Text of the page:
Contextual factors play a vital role in employee mistreatment. This chapter deals with the definition and scope of contextual factors, including a distinction between the objective environment and its idiosyncratic perception by employees. Several mechanisms are offered to explain the effects of context on mistreatment, including the stressor strain framework, interaction with personal characteristics, and also mistreatment acting as a stressor. The framework suggested in this chapter uses levels of analysis, and proposes that the objective environment (group level variables) is perceived at the individual level, which consequently leads to both perpetrated and received mistreatment. Those same objective environment variables also have a direct effect on mistreatment, as well as a moderating role in the relationship between individually perceived context and mistreatment. Furthermore, there is some evidence that mistreatment acts as a contextual variable in and of itself, with perpetrators, victims, and bystanders perceiving mistreatment in their workplace and reporting higher levels of stressors and strains. Finally, we outline the need for more longitudinal, multi-level studies to clearly discern the role of context in employee mistreatment.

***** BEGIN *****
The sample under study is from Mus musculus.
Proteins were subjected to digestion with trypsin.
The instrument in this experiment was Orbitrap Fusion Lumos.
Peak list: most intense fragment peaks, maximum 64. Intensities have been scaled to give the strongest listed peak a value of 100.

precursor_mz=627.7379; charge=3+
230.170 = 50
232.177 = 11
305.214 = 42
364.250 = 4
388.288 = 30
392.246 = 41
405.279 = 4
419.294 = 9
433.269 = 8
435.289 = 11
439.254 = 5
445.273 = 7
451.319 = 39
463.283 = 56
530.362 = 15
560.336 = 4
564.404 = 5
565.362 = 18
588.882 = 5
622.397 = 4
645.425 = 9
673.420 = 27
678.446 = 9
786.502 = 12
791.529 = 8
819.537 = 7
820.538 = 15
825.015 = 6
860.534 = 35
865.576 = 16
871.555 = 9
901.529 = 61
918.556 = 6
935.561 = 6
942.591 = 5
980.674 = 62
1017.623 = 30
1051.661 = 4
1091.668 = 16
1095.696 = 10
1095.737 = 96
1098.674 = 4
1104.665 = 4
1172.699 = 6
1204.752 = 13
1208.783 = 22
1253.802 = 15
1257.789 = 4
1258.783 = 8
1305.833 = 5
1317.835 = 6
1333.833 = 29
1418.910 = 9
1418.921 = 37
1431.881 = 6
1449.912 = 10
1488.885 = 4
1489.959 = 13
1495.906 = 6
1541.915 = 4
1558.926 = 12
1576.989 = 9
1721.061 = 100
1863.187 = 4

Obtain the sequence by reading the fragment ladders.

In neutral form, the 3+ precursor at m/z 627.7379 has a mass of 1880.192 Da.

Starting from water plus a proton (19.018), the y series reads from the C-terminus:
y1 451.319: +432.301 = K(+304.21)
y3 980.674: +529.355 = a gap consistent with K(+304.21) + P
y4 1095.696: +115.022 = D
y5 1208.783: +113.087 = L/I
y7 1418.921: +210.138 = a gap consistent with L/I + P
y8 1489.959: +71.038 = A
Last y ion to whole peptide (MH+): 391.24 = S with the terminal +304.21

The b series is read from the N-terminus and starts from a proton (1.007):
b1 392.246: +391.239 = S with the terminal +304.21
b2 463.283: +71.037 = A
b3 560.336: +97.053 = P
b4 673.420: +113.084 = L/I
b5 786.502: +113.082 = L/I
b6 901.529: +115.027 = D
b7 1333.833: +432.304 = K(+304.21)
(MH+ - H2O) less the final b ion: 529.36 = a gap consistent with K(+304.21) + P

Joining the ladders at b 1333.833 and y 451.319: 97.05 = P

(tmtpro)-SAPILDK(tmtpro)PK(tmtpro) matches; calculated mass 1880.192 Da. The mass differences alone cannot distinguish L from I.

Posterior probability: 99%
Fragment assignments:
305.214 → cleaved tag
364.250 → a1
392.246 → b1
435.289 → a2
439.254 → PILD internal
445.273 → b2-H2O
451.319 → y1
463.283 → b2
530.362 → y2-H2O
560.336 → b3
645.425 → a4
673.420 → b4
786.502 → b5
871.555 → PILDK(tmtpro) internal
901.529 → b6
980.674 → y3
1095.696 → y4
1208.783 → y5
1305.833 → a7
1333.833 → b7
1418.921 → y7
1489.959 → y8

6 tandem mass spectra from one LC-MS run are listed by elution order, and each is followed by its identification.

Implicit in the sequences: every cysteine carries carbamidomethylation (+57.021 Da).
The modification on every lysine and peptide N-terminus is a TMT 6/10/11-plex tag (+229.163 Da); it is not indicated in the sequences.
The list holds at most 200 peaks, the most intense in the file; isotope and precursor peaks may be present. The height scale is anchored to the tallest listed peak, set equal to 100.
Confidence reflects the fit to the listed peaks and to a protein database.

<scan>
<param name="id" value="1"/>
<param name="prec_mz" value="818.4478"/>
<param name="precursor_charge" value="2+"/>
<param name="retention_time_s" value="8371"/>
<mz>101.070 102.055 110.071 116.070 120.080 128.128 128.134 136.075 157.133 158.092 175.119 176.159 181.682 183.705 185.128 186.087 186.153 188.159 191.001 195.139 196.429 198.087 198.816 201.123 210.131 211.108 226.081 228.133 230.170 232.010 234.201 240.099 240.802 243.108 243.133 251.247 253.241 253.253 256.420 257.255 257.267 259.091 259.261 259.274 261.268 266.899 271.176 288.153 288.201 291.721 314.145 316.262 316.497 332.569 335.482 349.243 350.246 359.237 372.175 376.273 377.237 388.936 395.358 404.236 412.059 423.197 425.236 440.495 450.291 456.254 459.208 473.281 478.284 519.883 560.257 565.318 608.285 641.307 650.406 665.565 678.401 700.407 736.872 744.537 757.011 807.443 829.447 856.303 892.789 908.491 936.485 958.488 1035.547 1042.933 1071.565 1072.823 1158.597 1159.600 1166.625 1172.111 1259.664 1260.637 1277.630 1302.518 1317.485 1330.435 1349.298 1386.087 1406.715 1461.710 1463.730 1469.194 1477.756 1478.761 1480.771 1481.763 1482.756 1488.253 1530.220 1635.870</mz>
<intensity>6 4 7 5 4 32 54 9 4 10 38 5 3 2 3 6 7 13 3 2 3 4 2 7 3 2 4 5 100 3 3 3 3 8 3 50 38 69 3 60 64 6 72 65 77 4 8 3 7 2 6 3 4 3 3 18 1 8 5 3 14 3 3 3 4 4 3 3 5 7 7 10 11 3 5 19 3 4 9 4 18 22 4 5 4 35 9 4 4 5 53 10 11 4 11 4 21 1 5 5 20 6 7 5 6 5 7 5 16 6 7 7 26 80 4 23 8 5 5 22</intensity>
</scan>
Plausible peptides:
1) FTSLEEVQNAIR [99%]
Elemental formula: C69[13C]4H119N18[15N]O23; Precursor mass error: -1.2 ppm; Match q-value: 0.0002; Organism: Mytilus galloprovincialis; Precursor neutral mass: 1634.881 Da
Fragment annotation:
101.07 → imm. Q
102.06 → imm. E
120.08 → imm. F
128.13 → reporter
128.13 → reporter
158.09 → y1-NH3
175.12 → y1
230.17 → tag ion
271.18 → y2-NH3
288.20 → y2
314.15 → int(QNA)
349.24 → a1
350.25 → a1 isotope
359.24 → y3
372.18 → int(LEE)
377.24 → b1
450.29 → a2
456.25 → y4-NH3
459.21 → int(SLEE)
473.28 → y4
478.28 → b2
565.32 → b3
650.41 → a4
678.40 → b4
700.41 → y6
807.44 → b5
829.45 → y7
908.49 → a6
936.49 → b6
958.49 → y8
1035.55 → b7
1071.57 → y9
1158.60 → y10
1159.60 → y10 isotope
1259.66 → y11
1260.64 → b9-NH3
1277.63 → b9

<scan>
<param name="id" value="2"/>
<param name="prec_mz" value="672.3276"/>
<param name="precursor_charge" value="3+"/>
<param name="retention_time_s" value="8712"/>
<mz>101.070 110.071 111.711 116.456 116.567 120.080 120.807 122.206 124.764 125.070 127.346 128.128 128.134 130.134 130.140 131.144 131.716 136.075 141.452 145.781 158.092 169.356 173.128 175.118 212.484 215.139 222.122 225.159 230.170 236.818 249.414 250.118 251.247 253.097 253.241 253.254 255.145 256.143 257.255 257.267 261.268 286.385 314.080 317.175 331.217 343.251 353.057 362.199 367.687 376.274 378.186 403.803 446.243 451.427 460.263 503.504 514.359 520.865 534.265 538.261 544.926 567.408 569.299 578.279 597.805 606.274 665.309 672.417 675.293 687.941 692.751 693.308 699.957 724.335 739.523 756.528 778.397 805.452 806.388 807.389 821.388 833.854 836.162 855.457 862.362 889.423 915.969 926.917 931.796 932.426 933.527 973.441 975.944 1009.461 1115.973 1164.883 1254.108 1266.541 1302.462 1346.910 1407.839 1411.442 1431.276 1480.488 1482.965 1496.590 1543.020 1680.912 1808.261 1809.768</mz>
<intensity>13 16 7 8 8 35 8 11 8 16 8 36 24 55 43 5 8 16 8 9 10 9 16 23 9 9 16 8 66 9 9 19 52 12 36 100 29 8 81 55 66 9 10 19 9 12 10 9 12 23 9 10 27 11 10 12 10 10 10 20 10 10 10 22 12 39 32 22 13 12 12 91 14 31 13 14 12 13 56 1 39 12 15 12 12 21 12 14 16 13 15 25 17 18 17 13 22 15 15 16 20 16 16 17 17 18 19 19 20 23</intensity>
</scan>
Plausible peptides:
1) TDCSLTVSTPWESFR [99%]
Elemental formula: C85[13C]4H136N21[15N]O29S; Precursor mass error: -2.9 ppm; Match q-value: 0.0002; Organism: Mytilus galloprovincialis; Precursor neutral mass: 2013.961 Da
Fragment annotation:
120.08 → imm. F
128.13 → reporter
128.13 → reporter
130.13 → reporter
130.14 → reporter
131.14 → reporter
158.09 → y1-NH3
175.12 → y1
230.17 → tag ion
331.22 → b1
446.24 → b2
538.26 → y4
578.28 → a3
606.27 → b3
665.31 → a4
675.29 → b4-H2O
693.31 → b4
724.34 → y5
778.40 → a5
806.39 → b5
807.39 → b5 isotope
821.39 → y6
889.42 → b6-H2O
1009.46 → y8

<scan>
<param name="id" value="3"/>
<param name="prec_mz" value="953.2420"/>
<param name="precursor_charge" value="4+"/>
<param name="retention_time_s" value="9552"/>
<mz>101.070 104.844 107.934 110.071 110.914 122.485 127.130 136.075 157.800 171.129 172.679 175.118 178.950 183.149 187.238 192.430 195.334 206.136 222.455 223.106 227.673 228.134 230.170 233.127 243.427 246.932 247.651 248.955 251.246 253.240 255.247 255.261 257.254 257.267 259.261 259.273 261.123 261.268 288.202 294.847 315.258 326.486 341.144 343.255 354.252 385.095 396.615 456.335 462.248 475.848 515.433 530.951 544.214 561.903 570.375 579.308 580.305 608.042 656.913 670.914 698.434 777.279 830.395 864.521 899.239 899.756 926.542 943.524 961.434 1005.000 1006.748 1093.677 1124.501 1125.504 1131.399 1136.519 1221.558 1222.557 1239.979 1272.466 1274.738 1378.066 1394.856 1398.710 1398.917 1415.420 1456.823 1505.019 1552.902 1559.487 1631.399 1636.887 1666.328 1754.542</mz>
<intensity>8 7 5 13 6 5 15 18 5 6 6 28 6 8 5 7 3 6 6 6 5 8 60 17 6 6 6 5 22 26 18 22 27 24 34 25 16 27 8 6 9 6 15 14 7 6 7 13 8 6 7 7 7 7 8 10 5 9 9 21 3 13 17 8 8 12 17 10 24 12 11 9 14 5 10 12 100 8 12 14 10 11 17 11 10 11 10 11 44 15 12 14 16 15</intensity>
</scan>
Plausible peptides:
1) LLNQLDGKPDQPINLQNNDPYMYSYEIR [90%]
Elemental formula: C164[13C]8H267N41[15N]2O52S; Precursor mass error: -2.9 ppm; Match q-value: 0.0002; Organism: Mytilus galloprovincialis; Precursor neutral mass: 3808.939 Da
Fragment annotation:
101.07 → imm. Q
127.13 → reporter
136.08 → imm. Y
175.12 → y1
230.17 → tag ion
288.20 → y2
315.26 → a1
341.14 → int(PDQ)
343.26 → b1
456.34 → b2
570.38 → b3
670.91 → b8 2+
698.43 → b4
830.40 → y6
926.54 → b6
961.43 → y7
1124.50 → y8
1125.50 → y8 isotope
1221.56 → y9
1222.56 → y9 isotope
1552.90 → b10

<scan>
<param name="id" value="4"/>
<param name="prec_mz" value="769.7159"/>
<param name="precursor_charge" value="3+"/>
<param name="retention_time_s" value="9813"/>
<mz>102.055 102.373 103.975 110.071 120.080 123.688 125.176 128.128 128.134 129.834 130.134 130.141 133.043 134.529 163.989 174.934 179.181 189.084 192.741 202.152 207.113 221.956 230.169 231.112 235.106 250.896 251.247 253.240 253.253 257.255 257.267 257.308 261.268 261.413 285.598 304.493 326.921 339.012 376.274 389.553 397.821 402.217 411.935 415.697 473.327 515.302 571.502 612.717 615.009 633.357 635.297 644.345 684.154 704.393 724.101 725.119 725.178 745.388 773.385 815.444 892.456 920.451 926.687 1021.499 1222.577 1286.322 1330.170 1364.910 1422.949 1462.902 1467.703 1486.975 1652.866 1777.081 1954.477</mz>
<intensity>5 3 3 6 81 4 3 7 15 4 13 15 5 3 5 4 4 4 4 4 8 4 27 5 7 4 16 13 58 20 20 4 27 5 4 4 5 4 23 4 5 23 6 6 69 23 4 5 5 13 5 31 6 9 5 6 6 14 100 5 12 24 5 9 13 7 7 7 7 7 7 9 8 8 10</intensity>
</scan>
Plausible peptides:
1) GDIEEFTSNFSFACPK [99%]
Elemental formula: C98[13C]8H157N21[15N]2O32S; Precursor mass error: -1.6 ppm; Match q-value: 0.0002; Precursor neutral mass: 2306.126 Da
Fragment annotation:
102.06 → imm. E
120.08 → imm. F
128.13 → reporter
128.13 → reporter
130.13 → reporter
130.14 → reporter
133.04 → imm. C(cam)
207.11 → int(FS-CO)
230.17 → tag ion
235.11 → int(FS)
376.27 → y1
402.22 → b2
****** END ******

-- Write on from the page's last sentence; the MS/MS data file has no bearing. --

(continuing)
|Title of host publication||Mistreatment in Organizations|
|Publisher||Emerald Group Publishing Limited|
|Number of pages||32|
|State||Published - 2015|
|Name||Research in Occupational Stress and Well Being|
|Publisher||Emerald Group Publishing Ltd.|
Bibliographical notePublisher Copyright:
Copyright ©2015 by Emerald Group Publishing Limited.
- Employee mistreatment
ASJC Scopus subject areas
- Public Health, Environmental and Occupational Health
- Psychiatry and Mental health